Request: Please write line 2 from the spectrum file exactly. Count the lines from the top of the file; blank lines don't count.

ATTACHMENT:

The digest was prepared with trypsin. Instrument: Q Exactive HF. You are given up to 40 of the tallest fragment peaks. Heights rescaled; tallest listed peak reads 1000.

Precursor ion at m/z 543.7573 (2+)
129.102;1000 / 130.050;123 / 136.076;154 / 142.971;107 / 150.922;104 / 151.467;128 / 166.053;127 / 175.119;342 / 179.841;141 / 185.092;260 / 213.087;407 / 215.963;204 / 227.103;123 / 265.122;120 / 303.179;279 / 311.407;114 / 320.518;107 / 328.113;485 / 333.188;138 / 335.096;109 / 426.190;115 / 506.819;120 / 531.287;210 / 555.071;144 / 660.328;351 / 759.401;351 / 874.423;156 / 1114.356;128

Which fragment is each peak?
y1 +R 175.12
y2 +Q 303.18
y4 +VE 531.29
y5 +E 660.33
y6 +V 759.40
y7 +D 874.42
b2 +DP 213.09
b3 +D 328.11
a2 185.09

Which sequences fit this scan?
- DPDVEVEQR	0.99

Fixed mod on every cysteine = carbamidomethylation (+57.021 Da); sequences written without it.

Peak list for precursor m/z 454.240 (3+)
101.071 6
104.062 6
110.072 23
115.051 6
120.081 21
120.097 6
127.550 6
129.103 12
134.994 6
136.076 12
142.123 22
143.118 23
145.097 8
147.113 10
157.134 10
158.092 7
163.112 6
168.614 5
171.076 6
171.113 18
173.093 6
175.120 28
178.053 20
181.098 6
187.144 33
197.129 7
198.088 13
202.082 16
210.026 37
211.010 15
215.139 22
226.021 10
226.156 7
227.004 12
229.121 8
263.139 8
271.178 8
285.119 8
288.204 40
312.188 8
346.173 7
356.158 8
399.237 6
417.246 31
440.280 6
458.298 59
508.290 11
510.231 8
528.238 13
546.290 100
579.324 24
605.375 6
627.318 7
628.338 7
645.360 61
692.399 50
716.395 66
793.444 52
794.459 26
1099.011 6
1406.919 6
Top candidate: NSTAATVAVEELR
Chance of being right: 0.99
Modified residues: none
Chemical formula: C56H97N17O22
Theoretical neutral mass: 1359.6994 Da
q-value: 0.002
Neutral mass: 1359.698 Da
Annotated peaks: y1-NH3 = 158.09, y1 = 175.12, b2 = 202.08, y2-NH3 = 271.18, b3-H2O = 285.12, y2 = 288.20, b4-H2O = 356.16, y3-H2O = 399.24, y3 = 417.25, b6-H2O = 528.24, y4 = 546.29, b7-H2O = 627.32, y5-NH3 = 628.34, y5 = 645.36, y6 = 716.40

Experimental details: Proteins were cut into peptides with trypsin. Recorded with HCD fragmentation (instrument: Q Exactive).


Precursor ion at m/z 543.7573 (2+)